This Annual Mekong Flood Report (AMFR) follows the established pattern since 2007 that is a review of the year’s flood conditions within the Lower Mekong Basin (LMB), supplemented by an Annual Theme. The “Theme” of this Report is “What lessons have been learnt since the extreme events of 2000, given the exceptional flooding during the course of 2011?” The text considers a comparative assessment of the damage and losses during each of the two years, the flood management and mitigation initiatives adopted since 2000, supplementary flood risk management options, the roles and responsibilities in each country and so on.
The principal development has been to devolve responsibility from the national level to the provincial and village level through education and investment, though the latter needs far more financial support. The positive, is that these short comings are appreciated and that such organizational challenges need to be addressed.
The flood events of 2011 illustrated quite clearly that flood management and mitigation in the LMB requires considerable levels of investment in data management, effective forecasting and the systematic improvement of public awareness to the risks. It is not known how many people or what proportion of the regional population is exposed directly to the dangers linked both to the annual flood on the Mekong mainstream and to flash floods in the tributary uplands. The numbers though are significant and probably increasing.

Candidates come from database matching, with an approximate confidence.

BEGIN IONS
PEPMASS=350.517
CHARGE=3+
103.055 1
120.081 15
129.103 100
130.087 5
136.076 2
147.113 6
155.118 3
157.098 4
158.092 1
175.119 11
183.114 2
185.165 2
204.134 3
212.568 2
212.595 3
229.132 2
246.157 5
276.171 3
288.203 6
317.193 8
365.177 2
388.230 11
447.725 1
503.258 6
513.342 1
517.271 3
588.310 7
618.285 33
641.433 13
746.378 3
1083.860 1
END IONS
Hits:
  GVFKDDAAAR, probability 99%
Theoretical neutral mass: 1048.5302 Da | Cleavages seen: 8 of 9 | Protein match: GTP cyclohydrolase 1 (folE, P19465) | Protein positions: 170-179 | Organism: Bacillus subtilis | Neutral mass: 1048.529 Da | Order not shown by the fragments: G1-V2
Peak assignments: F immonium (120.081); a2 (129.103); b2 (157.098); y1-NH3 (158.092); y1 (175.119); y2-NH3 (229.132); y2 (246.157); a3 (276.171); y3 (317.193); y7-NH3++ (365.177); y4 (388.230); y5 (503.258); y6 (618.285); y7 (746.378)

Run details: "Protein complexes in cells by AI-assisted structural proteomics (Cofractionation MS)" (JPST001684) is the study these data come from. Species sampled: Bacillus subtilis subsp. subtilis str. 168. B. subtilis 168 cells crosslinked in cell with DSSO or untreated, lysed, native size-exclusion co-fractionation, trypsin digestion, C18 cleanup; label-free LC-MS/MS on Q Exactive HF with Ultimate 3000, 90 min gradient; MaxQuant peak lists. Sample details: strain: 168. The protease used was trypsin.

The magnitude of damage and loss reported here, during what was a relatively common situation, is far beyond a local or regional issue. The damage to the national riparian economies, not only in terms of economic loss, but probably more significantly in terms of replacement costs, is a constraint on national economic growth.
Even though this Report is addressing flood management and mitigation in the LMB, it is relevant to mention that severe flooding occurred during the 2011 monsoon season in Thailand. Beginning at the end of July triggered by the landfall of Tropical Storm NOCK-TEN, flooding soon spread through the provinces of Northern, Northeastern and Central Thailand along the Mekong and Chao Phraya river basins. In October floodwaters reached the mouth of the Chao Phraya and inundated parts of the capital city of Bangkok. Flooding persisted in some areas until mid-January 2012.